Book Recommendation — Working in Public: The Making and Maintenance of Open Source Software
By studying open source’s transition from “small internet” to “big internet,” we can better understand what’s happening to online creators more broadly. We’re still trying to reconcile the rise of individual creators with the crumbling of newspapers, book publishers, and talent agencies: the decline of the firm as a principal agent of change. As a case study, open source helps us understand why our online world didn’t evolve the way that early scholars predicted, as well as how our economy might reorient itself around individual creators and the platforms upon which they build.
If creators, rather than communities, are poised to become the epicenters of our online social systems, we need a much better understanding of how they work. In a world where 4.5 billion people are now online, what is the role of one? How do these creators shape our tastes, and how do we protect, encourage, and reward that sort of work, long after the glow has faded? How do platforms help or hinder that work?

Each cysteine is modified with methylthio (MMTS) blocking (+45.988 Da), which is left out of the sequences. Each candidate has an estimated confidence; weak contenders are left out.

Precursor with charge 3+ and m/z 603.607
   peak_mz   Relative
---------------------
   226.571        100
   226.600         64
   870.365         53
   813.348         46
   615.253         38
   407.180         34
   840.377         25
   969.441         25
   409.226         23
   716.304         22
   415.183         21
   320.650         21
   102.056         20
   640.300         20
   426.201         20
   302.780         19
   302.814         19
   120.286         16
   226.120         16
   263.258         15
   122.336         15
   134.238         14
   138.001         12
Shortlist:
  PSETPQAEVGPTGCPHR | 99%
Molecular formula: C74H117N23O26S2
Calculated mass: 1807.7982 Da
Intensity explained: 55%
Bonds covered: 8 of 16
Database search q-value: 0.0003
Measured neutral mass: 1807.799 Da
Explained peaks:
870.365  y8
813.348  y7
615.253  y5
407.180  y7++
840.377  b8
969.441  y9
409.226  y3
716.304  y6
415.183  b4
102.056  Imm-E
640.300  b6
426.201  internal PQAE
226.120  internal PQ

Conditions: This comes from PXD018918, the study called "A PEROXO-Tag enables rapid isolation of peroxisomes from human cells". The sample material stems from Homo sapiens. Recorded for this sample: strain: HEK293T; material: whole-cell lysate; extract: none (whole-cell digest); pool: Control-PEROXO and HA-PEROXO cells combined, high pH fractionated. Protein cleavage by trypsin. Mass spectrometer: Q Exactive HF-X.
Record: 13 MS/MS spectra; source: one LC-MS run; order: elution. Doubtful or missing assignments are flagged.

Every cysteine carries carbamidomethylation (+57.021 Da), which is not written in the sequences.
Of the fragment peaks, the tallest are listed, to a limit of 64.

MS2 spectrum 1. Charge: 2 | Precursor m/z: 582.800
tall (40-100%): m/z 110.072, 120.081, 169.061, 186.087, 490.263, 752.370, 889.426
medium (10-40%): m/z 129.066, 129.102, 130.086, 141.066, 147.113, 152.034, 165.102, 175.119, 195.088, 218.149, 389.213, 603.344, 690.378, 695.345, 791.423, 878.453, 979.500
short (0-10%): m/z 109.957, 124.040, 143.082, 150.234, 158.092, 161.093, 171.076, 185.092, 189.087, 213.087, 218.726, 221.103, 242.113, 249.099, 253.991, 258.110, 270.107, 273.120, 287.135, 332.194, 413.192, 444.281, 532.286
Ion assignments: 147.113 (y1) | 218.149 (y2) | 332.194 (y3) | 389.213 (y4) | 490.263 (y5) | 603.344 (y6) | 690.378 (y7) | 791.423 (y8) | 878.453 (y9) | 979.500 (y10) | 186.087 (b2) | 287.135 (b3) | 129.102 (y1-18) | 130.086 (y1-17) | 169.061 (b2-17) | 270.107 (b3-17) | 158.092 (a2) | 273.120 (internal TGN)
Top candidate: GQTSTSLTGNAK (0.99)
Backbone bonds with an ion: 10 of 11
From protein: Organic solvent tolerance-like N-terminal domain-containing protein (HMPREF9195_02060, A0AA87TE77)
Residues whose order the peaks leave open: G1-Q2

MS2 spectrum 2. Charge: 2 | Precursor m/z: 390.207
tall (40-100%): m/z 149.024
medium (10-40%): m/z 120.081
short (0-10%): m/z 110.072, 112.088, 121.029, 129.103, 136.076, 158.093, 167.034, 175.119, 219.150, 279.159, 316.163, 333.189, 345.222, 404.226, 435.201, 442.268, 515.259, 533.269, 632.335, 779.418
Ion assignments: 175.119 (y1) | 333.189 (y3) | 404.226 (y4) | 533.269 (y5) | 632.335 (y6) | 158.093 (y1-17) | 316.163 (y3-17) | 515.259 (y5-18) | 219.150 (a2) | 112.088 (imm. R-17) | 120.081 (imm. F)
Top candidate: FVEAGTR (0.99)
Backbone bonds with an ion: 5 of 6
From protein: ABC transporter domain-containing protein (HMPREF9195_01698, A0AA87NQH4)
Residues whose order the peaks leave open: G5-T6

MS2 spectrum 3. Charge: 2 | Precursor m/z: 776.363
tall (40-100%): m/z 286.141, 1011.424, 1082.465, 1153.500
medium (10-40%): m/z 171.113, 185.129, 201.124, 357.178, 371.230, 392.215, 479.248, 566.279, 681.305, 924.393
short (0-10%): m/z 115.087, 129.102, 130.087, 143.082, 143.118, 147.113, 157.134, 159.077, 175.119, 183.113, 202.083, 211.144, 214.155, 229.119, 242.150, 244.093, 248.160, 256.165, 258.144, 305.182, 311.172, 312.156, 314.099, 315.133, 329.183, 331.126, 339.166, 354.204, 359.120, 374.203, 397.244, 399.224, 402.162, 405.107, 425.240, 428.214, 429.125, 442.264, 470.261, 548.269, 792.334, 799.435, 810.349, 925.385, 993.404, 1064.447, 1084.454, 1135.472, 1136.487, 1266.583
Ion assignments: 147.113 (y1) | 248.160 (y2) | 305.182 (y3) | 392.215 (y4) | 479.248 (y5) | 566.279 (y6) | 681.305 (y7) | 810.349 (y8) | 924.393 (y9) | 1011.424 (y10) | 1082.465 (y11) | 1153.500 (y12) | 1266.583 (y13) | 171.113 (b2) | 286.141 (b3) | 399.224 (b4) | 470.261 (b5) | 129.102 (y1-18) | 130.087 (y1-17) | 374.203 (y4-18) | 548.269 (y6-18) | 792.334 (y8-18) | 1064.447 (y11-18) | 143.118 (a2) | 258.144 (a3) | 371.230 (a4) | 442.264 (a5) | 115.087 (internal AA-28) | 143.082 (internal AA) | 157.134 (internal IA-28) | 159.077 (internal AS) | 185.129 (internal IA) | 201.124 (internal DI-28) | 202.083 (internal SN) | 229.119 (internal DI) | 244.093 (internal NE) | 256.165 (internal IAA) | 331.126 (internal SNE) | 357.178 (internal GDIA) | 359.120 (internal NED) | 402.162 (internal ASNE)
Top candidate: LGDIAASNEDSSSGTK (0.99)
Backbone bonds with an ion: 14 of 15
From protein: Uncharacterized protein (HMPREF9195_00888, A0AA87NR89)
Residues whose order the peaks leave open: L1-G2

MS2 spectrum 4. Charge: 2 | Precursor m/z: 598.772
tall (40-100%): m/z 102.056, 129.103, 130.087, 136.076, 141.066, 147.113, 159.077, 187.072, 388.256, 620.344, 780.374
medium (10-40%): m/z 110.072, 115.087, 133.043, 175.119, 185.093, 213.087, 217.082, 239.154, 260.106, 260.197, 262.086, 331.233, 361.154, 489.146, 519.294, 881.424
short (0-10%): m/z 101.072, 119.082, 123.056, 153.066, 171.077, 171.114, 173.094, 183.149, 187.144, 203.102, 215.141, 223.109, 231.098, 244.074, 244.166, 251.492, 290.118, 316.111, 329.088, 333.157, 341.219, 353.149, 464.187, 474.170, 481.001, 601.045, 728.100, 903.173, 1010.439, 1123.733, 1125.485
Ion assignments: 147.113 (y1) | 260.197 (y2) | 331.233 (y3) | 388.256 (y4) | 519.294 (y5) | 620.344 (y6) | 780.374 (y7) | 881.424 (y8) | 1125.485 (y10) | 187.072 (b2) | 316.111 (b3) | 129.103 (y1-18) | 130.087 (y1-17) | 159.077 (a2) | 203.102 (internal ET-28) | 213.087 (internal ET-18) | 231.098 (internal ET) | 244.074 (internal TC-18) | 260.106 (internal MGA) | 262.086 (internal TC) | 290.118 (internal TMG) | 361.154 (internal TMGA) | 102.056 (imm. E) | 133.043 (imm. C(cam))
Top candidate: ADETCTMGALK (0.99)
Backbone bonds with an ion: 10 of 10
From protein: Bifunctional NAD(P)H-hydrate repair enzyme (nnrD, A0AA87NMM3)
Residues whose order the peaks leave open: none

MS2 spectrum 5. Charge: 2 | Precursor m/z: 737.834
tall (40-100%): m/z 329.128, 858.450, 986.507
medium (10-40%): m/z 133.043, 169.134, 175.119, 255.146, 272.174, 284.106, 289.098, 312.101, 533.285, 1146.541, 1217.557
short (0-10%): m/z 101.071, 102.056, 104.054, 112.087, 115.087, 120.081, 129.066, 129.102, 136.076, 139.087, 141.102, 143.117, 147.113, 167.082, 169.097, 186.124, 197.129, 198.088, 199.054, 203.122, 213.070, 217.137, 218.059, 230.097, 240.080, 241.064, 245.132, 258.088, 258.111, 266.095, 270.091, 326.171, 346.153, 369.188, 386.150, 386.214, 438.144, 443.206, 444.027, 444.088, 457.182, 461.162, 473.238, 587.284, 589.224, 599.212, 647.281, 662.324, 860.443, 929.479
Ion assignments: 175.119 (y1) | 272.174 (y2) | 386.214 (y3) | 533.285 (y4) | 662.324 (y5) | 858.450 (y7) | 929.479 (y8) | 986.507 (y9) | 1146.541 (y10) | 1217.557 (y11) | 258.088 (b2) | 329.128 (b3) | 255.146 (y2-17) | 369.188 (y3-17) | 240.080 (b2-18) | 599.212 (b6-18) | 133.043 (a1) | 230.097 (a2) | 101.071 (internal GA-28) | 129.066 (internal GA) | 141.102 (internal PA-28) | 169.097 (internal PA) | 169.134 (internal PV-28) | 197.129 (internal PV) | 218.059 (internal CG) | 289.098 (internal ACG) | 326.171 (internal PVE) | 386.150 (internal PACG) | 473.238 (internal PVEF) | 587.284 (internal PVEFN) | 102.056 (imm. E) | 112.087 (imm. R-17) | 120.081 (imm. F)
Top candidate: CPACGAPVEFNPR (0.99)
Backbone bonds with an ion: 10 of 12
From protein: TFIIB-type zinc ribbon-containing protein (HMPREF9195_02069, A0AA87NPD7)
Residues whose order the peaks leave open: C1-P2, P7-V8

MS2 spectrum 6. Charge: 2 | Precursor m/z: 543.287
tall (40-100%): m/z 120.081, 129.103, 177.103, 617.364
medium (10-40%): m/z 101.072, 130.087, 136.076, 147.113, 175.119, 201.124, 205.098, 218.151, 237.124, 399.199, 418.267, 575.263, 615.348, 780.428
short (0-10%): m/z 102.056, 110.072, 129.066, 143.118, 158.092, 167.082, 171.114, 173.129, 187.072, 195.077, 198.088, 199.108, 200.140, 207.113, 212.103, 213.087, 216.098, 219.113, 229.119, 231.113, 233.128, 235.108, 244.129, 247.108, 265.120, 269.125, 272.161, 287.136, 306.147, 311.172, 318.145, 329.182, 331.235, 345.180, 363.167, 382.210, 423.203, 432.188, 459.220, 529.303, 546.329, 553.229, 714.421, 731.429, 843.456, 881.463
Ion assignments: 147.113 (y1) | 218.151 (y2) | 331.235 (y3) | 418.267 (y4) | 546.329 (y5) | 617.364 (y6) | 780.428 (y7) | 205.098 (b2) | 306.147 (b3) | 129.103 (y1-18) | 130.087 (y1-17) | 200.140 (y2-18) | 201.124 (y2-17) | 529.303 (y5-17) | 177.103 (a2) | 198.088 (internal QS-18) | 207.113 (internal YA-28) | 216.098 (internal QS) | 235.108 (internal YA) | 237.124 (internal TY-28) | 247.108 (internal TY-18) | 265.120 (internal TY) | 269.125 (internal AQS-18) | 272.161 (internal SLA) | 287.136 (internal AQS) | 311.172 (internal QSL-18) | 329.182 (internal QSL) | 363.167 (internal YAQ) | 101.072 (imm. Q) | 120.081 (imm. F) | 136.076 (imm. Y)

Maintenance makes up a significant aspect of software’s hidden costs. A 2018 Stripe study of software developers suggested that developers spend 42% of their time maintaining code.220 Nathan Ensmenger, the informatics professor, notes that, since the early 1960s, maintenance costs account for 50% to 70% of total expenditures on software development.
Eghbal, Nadia. Working in Public: The Making and Maintenance of Open Source Software
For Discussion: Is Nadia’s diagnosis of Open Source Software development realistic? Share your thoughts. What other books do you recommended on the topic?